Ace’s dance career started in 1991 in a Palm Springs living room when he saw a friend freestyle a housing routine. After two weeks of persistent nagging that friend agreed to teach him one move; Ace mastered that move and has not stopped dancing since. Ace moved to the Los Angeles area in the mid 1990s where he eventually joined Master Movements Crew and became an active member of the Los Angeles b-boy community. Known for his passion, discipline, and methodical approach to b-boying, Ace helped establish a distinct west-coast tradition of “walks” and went on to mentor b-boys across California including Fresno’s own Charles “Goku” Montgomery and his Soul Control Crewmate, Jacob “Kujo” Lyons. After three decades in the bboy game Ace has earned the title Master. In 2014 Ace was invited to be an honorary judge for the 20th anniversary of Bboy Summit. Similarly, after years of competing at Freestyle Sessions, Ace was brought in to judge the event in 2015 and 2017. When not dancing, Ace works as a school counselor in Southern California.
What’s that? You want to learn some bboy footwork? Let Ace teach you!
The best bboy crews blend a variety of styles, flavors, and skills into a cohesive unit. Some crew members might bring innovative power moves and combos to the cyher while another might contribute stylized footwork and toprocking. However, some crew members lay in the cut and are unleashed on rival crews precisely because they don’t fit neatly into any one category. Dee Rock is that crew member. Dee Rock represents the legendary San Francisco Bay Area crew, Renegade Rockers; as a second generation member Dee Rock has helped transition the crew from its foundational days to the current generation of Rockers keeping the crew’s legacy alive in battles across the nation. A combination of precision, rhythm, and athleticism has led some to call Dee Rock, “the best kept secret of Renegade Rockers” while others contend that his unique style is not a secret as much as it is ahead of its time. In addition to his contributions to Renegade Rockers, Dee Rock gives back to the next generation of Bay Area bboys by teaching breakdancing at Acro Sports.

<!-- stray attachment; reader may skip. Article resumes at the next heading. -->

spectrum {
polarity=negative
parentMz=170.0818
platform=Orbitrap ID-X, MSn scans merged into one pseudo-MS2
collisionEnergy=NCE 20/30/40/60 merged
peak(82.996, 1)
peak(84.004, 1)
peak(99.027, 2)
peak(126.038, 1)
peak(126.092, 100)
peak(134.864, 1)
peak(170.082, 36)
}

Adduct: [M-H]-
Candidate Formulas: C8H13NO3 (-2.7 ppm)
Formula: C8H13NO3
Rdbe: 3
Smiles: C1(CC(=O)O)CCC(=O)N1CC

B-boying is equal parts art and athleticism and few b-boys embody this combination better than Rawbzilla. Representing Southern California, Rawbzilla began b-boying in 1993. As a member of both Originality Stands Alone and Master Movements Crew, Rawbzilla made his mark on the b-boy world with a series of unique moves and freezes inspired by everyday life. Rawbzilla credits everything from Godzilla movies, toys, cartoons to having to adapt to injuries and accidents for inspiring his moves. Over the course of his b-boy career, Rawbzilla has brought his unique style across the world as both a competitor and a judge all while encouraging people to learn from his motto “be yourself, free yourself.”
What’s that, you’ve always wanted to learn how to do a body glide? Let Rawbzilla teach you. Check out Rawbzilla battling with bboy Ace and the equally legendary Kujo.
We’ll be giving away our booklet “Dispatches from the Straight Outta Fresno Archive” to anyone who contributes a photo/flier related to hip-hop in Fresno and to anyone who does an oral history interview with us.
This project was made possible with support from California Humanities, a non-profit partner of the National Endowment for the Humanities. Visit www.calhum.org.